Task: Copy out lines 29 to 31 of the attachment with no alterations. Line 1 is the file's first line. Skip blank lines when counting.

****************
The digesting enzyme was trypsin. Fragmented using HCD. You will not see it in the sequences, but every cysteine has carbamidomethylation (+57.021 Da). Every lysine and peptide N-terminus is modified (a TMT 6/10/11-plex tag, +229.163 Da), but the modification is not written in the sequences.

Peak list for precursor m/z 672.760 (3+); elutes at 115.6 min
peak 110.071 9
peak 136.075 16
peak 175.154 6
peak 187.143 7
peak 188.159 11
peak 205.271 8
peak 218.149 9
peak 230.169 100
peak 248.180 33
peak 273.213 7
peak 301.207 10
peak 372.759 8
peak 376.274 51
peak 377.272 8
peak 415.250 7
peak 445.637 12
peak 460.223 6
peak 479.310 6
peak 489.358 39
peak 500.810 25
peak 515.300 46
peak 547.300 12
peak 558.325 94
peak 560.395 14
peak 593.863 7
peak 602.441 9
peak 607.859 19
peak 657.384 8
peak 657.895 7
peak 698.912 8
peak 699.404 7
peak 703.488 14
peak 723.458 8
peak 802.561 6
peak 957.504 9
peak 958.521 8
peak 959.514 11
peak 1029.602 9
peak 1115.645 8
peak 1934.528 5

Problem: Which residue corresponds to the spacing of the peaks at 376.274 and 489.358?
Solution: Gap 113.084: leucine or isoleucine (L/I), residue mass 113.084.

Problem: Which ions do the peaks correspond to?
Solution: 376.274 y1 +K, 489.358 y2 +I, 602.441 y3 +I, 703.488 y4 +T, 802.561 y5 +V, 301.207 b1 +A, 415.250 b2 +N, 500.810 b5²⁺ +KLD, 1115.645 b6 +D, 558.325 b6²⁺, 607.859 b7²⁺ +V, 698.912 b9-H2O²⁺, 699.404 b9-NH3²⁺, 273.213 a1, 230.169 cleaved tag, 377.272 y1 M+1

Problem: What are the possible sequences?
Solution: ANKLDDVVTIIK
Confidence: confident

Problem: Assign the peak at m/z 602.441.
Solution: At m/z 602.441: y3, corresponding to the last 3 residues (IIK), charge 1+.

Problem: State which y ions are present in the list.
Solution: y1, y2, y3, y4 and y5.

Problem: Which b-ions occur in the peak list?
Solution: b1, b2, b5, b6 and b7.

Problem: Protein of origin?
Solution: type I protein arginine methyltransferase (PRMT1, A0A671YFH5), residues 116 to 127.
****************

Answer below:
peak 607.859 19
peak 657.384 8
peak 657.895 7